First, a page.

‘Downton Abbey’ Star Elizabeth McGovern on Season 3, ‘Cheerful Weather for the Wedding,’ and More
Lorenza Munoz talks to Elizabeth McGovern about ‘Downton Abbey’ Season 3, weddings, and her folk band.
While most viewers today recognize Elizabeth McGovern as Cora Crawley, the Countess of Grantham on PBS’ recent English drama hit, Downton Abbey, the American actress has long been a fixture in the acting community. Graced with a seemingly ageless beauty, McGovern admits to experiencing many “dream factory moments” in her 30 plus year career.
There was the phone call from Robert Redford when she was 18 to tell her she was cast as the sweet high school girl in his Oscar winning movie, Ordinary People. A year later, she was walking the red carpet as an Academy Award nominee for her role as Evelyn Nesbit in Ragtime. Then there was the time Robert De Niro wined and dined her as a live orchestra played “Amapola,” and Italian director Sergio Leone trained his camera on her youthful, open face and bright blue eyes in Once Upon a Time in America.
“That was a pretty big ‘Am I dreaming?’ feel,” the 51-year-old actress/singer told The Daily Beast this autumn.
But for a while, roles dried up. And then came Downton and McGovern’s acting career experienced a new resurgence. This month, she stars in a new movie, Cheerful Weather for the Wedding, also set in England at the turn of the 20th century and based on Julia Stratchey’s 1932 Bloomsbury novel. It is a very British take on the mishaps, family drama, and last minute jitters of a bride on the day of her wedding. McGovern plays the mother of the bride (Like Crazy’s Felicity Jones), pressing her daughter to marry the expectant groom instead of the suitor she might truly love.
McGovern plays her character gently, but Mrs. Thatcham is determined. Despite realizing her daughter’s misgivings, Mrs. Thatcham is a pusher who will get her way—in a manner suitable to a lady, naturally. While Jones’s Dolly is upstairs getting tipsy and her boyfriend and fiancé nervously tiptoe around each other downstairs, Mrs. Thatcham never loses sight of the occasion.
“I approached her as a mother who desperately wants to do the right thing for her daughter,” said McGovern. “She is the one trying to manipulate her daughter into a path that her daughter might not know will be best for her. I approached her view with sympathy. Even though I think that in terms of story she is supposed to be the bad guy, I never saw her that way. She had a very empathetic modus operandi throughout the story.”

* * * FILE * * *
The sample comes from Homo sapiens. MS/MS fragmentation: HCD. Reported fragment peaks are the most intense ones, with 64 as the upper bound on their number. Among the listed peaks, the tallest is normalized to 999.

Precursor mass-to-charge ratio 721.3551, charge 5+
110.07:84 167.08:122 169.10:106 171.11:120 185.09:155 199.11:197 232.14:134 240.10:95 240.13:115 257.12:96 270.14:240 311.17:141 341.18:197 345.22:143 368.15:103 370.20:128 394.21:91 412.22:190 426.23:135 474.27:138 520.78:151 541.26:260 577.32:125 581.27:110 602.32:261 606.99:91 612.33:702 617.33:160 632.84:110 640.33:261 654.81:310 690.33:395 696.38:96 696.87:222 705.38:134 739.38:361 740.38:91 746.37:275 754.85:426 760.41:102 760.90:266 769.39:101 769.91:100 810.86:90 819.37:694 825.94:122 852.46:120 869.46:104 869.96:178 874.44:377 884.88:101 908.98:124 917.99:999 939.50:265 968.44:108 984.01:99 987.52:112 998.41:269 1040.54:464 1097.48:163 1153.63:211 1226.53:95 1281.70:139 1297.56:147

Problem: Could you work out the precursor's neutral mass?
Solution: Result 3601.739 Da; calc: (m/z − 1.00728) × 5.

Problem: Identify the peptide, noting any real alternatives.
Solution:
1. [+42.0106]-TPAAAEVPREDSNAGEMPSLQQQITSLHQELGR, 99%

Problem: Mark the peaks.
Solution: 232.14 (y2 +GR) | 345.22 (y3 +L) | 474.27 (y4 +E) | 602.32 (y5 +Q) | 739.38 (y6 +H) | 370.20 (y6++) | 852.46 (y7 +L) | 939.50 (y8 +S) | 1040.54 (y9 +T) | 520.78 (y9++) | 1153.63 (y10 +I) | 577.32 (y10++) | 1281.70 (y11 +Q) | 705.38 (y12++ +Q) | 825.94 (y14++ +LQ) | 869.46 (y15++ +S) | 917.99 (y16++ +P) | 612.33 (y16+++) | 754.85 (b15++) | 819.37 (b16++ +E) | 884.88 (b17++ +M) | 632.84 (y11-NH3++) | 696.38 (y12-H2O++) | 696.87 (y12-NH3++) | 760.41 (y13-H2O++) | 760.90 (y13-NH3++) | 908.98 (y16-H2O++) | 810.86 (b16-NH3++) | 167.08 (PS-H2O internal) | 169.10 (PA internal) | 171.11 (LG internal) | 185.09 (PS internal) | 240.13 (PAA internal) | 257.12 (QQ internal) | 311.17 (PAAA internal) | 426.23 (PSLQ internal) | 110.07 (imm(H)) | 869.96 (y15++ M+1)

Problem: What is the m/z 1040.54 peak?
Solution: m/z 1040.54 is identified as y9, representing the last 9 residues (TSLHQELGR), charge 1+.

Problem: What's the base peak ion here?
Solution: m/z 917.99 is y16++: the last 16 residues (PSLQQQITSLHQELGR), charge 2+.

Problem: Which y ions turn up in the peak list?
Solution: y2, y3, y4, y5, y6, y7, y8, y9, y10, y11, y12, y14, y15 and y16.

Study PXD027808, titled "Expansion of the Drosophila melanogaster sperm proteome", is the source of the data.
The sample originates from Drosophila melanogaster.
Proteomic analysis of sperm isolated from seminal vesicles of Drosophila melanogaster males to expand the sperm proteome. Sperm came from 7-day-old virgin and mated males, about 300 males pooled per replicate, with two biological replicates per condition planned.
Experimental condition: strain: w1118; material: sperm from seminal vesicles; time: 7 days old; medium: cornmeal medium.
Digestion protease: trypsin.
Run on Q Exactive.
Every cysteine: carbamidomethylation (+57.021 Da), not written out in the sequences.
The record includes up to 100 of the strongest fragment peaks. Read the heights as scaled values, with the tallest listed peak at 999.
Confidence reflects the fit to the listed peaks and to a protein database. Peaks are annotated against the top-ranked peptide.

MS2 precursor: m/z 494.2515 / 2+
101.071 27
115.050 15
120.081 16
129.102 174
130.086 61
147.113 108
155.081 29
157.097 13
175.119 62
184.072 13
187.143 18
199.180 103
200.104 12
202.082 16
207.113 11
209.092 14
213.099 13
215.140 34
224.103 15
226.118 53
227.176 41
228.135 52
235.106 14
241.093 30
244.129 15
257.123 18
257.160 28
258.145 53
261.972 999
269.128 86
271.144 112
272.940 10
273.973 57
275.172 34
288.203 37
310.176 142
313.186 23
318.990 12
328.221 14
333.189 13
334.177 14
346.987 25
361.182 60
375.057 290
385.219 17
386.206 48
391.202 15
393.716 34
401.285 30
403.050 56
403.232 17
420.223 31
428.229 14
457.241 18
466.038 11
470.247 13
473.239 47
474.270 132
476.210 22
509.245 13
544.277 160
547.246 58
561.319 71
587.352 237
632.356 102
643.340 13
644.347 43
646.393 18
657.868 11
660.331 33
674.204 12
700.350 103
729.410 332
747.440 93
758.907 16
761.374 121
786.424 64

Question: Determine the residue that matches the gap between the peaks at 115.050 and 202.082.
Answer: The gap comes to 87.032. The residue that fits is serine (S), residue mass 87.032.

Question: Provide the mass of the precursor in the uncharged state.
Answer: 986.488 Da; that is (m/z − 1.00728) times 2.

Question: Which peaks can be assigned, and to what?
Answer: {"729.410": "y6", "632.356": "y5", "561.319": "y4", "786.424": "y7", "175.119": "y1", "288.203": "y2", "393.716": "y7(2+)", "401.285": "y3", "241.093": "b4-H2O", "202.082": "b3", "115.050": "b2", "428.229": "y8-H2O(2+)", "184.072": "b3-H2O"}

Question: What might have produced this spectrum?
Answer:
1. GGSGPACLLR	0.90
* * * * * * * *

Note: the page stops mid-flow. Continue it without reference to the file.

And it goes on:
Through it all is the knowledge that comes with experience. What is marriage but a giant leap of faith? asked McGovern, who has been married for years to My Week with Marilyn director Simon Curtis. The film is the freshman feature of Donald Rice (the son of lyricist Tim Rice), with characters acting out their angst with understated urges.
“It is not a romantic comedy in that two lovers go off hand and hand and walk into the sunset,” she said. “For me the thing that sparked my imagination was Donald’s take on it. It was an unsentimental look at what accompanies anyone on their wedding day and the frenzy of this idea that two people can be together for the rest of their lives in the face of all evidence to the contrary. It is not about walking into the sunset with violins playing in the background. It is taking a leap into the unknown and with families with their pasts causing all sorts of complications and yet they are going to do it.”
Rice said at first he thought McGovern was too beautiful for the part. But then he could not believe McGovern said yes to the role.
“Elizabeth was determined that Mrs. Thatcham should not be the mother-from-hell, and her portrayal makes her human in her own right,” he said. “It would have been very easy to make this character a monster, but Elizabeth insisted on finding the vulnerable side to her character… Oh, and she felt right at home on the set—a large, freezing, damp-ridden country house—thanks to Downton!”
Although she sees herself more as a “60s kid” who grew up in Los Angeles, McGovern plays early 20th century women well. She says these roles have not been planned, but rather are a “happy accident.”
“I respond to character and story,” she said. “There is nothing in my life where I view myself as a 1920s person. I just sort of take the opportunities as they come along. If I feel I can play a part I do everything in my power to try to play it.”
A big part of her life currently is performing with her band, Sadie and the Hotheads, an acoustic folk rock band. The success of Downton has also fueled Sadie’s popularity—so much so that McGovern found herself performing in the same venue as Bruce Springsteen and Paul Simon (and sitting in a dressing room next to Alison Krauss) at the Isle of Wight Festival last summer.
“That was like an ‘Oh my God! This can’t be real’ moment where I thought I was dreaming,” McGovern said. The band is now touring Britain, after playing at the Troubadour in London and releasing their second CD.
“It is a bit of a miracle really,” she said. “We have gotten together and enjoyed it but we never thought we could go anywhere with it commercially. It is one of the unexpected side benefits of doing Downton Abbey that I never would have dreamed.”
As for Downton, fans will be eager to know McGovern thinks this is the best season yet.
“What happens to the characters is deeper and has more resonance,” she said. “For me it is the most satisfying series yet.”
And Shirley MacLaine joining the cast made it all the more enjoyable.
“She was a gas,” McGovern said. “She was so great, so full of stories and a real breath of fresh air.